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Advanced Collection Techniques to Collect on Your Judgment or “Pay Up, You Deadbeat!”

Collection Disputes and Contract Disputes by Peter N. Brewer, Esq.

I’ve written in the past about the most passive method of collection, which is to simply record Abstracts of Judgment and assuming your judgment debtor has real property in the county where you have recorded the Abstract, and will eventually sell or refinance.

However, with the decline in real estate prices, that method is the least likely to gain a recovery for the judgment creditor. So this article is about further steps to collect—the wage garnishment and the bank levy.

Wage garnishments and bank levies begin with the Writ of Execution.  Once you have a court-issued Writ, it is good for several months and the judgment creditor turns it over to the Sheriff to empower the Sheriff (and deputies) to carry out the levy.


If the Debtor is employed, this is an effective way to get small installment payments on the judgment.  The process is relatively straight forward, but the amount the creditor is allowed to garnish is capped.  The advantage of this method is that the employer directly makes the payments to the creditor.  The downside – if the judgment is large, this is not going to accomplish a large payoff, and the accounting required for application of all these micro-payments to credit partial satisfaction of the Judgment can be tedious.

Most people who are gainfully employed would really prefer not to let their employers know about their financial problems.  In some cases it can present problems to their security clearance.  Accordingly, before executing on the wage garnishment, it is any opportunity to negotiate a lump sum satisfaction if the judgment creditor is willing to take a discount.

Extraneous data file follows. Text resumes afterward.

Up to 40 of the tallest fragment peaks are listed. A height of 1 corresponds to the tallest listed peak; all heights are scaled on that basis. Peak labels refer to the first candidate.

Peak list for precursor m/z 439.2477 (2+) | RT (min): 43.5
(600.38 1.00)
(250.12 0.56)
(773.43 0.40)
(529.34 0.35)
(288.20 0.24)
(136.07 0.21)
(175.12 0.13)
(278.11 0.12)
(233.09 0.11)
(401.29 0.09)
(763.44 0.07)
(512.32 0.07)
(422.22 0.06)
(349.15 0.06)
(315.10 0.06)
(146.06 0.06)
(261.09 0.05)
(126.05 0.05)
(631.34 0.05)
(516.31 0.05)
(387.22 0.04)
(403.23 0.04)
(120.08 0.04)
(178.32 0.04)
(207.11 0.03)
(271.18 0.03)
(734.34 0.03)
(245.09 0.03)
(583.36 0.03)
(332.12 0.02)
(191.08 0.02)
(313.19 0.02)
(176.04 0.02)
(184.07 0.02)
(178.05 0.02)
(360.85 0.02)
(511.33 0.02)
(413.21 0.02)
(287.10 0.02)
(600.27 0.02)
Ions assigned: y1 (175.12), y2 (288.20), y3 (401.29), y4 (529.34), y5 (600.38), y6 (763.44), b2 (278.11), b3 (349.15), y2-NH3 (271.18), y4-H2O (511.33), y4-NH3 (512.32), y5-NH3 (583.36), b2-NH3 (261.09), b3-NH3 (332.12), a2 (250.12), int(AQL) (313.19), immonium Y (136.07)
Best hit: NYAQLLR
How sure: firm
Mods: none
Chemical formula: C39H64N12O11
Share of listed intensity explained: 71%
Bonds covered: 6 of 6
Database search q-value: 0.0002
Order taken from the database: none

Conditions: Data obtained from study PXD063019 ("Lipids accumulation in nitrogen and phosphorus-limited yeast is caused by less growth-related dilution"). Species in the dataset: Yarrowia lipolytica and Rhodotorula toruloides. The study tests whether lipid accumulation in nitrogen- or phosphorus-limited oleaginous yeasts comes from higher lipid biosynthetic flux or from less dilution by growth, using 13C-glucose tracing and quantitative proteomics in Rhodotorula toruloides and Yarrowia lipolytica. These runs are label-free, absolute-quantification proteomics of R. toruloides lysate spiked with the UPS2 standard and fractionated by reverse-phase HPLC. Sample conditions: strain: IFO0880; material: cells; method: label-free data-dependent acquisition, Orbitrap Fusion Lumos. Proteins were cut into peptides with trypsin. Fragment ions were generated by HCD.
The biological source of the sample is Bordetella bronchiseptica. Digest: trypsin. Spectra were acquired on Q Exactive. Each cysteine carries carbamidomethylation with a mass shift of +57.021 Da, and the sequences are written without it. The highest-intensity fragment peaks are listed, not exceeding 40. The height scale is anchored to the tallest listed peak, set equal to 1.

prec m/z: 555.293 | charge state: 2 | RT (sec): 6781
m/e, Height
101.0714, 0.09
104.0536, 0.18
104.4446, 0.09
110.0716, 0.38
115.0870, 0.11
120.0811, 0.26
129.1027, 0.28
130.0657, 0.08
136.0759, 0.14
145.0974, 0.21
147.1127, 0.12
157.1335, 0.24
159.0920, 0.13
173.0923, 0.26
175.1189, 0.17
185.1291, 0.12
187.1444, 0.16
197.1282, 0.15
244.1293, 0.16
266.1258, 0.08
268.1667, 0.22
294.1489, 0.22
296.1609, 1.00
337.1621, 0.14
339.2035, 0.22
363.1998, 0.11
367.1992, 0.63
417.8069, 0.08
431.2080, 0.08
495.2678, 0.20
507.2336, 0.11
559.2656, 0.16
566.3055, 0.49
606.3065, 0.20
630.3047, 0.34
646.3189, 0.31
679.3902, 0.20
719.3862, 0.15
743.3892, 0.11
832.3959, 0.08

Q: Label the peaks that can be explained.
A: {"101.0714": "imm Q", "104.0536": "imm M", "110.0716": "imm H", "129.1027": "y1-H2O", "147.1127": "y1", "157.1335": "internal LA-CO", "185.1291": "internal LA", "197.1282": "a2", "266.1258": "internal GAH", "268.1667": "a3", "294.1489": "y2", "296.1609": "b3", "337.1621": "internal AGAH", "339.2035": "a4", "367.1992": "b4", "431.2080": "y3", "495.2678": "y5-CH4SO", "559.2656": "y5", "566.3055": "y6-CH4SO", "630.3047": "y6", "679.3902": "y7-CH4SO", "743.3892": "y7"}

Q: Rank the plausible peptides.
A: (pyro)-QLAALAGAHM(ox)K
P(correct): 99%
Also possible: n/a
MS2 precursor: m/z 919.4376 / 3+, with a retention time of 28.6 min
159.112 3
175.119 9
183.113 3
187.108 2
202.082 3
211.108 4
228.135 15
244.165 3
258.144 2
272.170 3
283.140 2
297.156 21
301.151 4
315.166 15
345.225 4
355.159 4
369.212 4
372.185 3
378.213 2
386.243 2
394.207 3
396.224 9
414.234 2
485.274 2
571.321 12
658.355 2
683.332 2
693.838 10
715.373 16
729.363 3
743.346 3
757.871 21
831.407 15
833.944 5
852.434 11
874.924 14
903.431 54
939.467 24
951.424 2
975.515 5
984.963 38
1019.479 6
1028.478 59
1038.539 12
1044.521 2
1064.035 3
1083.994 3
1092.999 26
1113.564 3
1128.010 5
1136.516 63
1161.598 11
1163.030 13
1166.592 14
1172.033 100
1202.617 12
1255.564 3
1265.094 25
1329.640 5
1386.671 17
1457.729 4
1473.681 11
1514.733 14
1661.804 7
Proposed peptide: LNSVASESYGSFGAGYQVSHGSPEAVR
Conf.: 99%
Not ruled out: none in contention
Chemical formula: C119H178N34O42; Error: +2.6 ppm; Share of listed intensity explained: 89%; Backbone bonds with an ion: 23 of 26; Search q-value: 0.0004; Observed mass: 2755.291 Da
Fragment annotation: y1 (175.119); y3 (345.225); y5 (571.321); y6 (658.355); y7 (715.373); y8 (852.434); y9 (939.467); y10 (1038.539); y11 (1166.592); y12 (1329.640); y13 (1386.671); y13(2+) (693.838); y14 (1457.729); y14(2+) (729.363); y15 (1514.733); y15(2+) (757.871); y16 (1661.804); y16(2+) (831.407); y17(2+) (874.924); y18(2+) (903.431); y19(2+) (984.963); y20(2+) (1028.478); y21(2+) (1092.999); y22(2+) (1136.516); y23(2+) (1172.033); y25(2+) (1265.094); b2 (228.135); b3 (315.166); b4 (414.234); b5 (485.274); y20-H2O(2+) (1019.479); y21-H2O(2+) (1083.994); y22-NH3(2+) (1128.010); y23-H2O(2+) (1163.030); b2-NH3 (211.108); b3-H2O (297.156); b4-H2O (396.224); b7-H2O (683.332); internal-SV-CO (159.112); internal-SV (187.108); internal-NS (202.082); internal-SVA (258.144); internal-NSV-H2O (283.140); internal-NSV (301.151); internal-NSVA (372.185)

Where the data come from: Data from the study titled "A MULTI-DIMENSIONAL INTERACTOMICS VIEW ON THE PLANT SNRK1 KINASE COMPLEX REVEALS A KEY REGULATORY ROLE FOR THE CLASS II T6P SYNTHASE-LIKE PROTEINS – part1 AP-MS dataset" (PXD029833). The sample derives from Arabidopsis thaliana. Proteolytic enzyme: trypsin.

If you have a judgment with a debtor (or borrower) who you used to receive payments from, hopefully you had the foresight to photocopy or scan the payments received so that you have a bank account number.  As with the wage garnishment, the sheriff will serve the garnishment request on the bank and the bank will freeze the account and notify the account holder of the levy.  The account holder has a limited amount of time to file a motion before the court on any potential claim of exemption (such as certain retirement funds).

This method only levies on the funds presently in the account, so it is best to time near a payday if possible.  Additionally, this method pretty much only works once because after you have levied, the debtor is not likely to deposit any more funds in this account in the near future.

Stay tuned for the next article in the series, “Tapping the Till, Seizing Business Assets.”

If you think you or a friend may need legal assistance regarding such matters, don’t hesitate to contact the Law Offices of Peter N. Brewer at (650) 327-2900, or on the web at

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